Could you decide who lives and dies, if your choice was to save some of the people or make sure they all parish?
Tyrone Power has the unenviable responsibly when his luxury passenger ship hits a mine and quickly sinks. The ships goes down as fast that lifeboats are not deployed. The dying captain places Power, the executive officer, Alec Holmes, in charge of an overcrowded longboat.
Out of 27 survivors, only 15 remain on board when they are rescued. Holmes must ration food and water, shoot several in self defense, and decide who will be placed in the water to die.
Hardly an uplifting film, yet it is like a fatal building fire, you cannot look away. Holmes evolves from a compassionate officer of service, to a hardened and cold arbiter of life and death.
This film is different from Hitchcock’s Lifeboat where there is an external enemy, a rescued Nazi submarine captain who wants to kill or cause these other survivors to be captured. Here, Holmes is the enemy, who must reason, threaten and ultimately kill to preserve order.
I’ve never been a Tyrone Power fan, he’s overrated in my book. The one film I felt he was very good was Witness For the Prosecution, a film that did not require him to do the heavy lifting. He was good, just not great.
In Abandon Ship!, Power’s transition from helpful to ruthless is gradual, but you see the path he is on, and there is no turning back. As his passengers die, you see the light go out behind his eyes. His colleague, Kelly, the ship’s chief engineer is fatally injured in the sinking. He know he’s dying and challenges Holmes to do the right thing, save some or watch them all die. As he is dying, Kelly jumps overboard and is lost to the depths. At first, Holmes is horrified by what he feels is treating death so casually, but that begins to change.
As the days go by, the injured are dying, a slow and painful death. The boat is overcrowded and the extra folks are in the water hanging onto the boat. As a storm approaches, Holmes knows that he needs only the strong and healthy who can row. He has no intention of saving only women and children – he needs those capable of working.
Holmes is constantly mocked by one of the female passengers, she refers to him as “brave captain,” which irritates him. She is not intimidated by him and is among the first to bail water and row, even better than some of the men.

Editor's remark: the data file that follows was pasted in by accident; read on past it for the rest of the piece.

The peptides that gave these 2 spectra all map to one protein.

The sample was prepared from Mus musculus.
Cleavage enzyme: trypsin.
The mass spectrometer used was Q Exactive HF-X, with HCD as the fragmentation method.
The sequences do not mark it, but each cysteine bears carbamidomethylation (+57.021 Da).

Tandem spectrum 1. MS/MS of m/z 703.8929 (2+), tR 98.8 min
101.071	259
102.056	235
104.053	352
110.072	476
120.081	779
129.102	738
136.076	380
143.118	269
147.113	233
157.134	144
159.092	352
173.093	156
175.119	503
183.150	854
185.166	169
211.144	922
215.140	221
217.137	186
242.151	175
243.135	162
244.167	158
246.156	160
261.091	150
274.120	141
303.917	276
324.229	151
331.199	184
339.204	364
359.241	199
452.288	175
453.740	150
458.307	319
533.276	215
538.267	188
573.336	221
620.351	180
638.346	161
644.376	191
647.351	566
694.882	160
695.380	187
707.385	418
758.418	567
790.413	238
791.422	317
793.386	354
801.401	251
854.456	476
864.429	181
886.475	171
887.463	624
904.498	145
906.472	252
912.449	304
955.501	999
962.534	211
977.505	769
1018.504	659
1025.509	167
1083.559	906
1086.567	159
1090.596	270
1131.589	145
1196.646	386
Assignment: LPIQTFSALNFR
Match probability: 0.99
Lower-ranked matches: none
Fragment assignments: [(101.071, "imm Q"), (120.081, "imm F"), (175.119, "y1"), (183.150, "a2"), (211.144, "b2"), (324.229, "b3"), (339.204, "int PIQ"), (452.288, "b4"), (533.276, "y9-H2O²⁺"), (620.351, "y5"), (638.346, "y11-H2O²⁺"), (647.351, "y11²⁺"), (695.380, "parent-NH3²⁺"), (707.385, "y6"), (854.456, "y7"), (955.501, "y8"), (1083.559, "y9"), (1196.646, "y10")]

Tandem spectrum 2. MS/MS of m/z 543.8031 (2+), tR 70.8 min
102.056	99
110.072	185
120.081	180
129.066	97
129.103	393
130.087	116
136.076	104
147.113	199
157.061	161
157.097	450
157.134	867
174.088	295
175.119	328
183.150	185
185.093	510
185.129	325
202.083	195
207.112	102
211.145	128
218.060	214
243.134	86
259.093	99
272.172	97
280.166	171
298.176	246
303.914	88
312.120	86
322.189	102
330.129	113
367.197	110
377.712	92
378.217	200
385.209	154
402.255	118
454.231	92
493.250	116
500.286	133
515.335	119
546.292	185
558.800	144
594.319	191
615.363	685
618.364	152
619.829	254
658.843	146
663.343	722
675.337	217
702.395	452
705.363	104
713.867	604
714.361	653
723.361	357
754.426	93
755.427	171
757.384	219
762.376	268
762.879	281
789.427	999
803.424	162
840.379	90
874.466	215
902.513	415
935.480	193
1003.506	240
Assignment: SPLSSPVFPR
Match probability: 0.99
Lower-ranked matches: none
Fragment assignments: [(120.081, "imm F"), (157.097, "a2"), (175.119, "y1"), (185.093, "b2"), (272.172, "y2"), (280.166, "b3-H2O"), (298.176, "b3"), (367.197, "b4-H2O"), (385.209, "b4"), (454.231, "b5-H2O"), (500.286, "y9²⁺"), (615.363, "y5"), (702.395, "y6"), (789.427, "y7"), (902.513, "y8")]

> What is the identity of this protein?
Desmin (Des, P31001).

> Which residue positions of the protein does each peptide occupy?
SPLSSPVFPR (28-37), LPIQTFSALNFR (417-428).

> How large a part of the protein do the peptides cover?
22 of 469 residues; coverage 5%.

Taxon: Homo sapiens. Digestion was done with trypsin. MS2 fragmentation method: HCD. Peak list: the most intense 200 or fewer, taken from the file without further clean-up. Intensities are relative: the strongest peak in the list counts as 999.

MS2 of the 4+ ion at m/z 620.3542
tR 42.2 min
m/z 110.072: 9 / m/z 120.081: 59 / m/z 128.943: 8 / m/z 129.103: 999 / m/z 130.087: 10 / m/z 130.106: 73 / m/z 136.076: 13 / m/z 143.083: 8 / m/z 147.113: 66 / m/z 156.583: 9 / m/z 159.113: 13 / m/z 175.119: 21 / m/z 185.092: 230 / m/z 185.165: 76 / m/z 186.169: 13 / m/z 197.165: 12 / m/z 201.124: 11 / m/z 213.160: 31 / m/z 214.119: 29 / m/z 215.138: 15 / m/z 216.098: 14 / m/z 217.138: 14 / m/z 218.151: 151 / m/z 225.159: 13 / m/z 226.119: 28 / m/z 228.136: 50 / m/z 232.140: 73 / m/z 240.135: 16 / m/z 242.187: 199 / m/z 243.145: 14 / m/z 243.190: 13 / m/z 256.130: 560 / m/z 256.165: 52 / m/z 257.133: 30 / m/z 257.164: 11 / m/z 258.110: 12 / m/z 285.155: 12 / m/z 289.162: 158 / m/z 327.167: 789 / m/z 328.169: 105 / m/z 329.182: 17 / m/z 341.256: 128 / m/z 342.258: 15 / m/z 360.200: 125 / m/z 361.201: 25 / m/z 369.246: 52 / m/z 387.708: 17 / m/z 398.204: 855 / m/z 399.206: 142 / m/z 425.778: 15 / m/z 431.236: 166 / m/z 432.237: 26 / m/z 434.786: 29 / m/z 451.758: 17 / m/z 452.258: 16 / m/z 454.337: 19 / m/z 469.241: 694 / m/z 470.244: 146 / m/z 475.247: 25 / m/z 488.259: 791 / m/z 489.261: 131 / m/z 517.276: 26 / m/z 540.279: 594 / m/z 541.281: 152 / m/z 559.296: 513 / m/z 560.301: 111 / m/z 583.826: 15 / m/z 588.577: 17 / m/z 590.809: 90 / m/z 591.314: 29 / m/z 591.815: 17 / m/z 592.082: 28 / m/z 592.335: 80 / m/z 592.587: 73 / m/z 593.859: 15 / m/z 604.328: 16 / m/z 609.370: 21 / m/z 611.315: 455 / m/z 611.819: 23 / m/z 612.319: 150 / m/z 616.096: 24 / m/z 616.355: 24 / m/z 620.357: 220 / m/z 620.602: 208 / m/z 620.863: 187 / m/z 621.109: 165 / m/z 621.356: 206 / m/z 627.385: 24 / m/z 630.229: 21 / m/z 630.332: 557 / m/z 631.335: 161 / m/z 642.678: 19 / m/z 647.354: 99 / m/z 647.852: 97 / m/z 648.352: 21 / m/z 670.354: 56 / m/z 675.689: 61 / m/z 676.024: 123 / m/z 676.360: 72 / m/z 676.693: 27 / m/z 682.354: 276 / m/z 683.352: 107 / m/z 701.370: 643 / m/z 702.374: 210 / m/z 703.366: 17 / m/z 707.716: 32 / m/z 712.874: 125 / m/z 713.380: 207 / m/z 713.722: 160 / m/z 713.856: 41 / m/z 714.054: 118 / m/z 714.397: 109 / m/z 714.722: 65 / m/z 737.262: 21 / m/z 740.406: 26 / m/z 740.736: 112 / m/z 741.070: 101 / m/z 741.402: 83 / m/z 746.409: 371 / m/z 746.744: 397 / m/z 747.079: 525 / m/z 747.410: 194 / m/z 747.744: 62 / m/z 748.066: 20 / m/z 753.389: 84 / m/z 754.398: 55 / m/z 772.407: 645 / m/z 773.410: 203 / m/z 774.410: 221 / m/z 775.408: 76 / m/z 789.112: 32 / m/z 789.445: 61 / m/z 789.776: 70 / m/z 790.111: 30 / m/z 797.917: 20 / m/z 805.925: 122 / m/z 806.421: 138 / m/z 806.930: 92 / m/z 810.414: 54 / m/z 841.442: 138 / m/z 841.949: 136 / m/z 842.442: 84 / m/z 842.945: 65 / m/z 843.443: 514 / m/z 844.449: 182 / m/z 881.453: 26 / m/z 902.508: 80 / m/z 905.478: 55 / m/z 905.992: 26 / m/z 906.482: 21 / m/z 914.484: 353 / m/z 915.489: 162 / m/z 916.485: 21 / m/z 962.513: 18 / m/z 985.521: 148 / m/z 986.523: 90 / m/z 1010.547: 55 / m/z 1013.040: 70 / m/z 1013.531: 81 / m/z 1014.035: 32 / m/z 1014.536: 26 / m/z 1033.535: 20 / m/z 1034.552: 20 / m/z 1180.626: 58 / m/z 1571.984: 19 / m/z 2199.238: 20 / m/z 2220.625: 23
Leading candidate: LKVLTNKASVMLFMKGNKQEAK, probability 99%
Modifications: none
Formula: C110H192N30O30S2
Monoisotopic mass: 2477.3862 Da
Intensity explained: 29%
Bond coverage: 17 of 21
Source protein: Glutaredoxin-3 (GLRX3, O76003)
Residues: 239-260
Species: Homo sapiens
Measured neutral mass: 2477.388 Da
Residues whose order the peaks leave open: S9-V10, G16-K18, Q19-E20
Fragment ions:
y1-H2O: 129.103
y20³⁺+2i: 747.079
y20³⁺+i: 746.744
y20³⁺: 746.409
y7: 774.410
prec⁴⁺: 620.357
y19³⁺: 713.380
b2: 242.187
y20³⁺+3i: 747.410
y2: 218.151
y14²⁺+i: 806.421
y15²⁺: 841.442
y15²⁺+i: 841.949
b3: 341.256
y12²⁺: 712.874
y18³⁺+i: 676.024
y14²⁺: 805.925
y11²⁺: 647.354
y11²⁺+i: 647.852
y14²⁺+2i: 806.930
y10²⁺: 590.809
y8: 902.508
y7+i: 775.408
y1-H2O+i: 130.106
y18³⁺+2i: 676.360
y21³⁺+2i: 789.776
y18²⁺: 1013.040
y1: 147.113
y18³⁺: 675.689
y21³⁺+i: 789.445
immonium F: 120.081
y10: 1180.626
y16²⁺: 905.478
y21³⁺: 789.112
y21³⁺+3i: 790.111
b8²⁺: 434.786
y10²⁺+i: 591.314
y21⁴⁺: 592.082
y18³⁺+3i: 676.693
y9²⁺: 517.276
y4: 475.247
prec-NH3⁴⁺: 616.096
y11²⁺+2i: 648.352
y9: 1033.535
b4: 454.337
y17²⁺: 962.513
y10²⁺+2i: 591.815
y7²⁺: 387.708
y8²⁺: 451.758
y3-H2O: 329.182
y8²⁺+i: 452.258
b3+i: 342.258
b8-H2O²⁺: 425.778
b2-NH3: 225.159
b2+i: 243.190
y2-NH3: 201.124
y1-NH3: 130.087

Things get very tense aboard the boat as Holmes is challenged and he must shoot those who defy him. He commands that the older, weaker and injured are pitched overboard. These folks are cultured and educated, as he needs only the agile and strong. A nuclear physicist, a playwright and an opera singer are all sacrificed. Most of those he is saving resent him. He needs the revolver to keep them away.
It is believed that the radio operator was able to dispatch an SOS and get a confirmation from area ships. Later it is reviled that no message was sent. Holmes unleashes his anger on the radio operator, who it is assumed panicked and failed to do his job. The radio man states that the radio equipment was destroyed in the blast from the mine before any distress messages could be sent. Suddenly, the remaining hope evaporates.
Stories like this are morality tales, an agonizing journey through a no-win situation. You kill to save, play God with lives, and while you may do what is logical, you lose part of your soul.
In a fight with a passenger, Holmes is wounded by a knife. As his condition deteriorates, he turns over command of the boat to a junior officer, and jumps overboard. He has made no exceptions including himself. Several passengers retrieve him to the boat, and soon after, a passenger liner spots them and pulls along side. All but two of the passengers have turned on him, indicating they only obeyed at gunpoint. The message is clear, you will be held accountable for your crimes, despite saving us.
The Abandon Ship! was released in 1957, a year before Power died from a heart attack at age 44. The film was written and directed by Richard Sale, who based the film on his own original story, which was loosely adapted from the real-life tragedy of the William Brown sinking in 1841.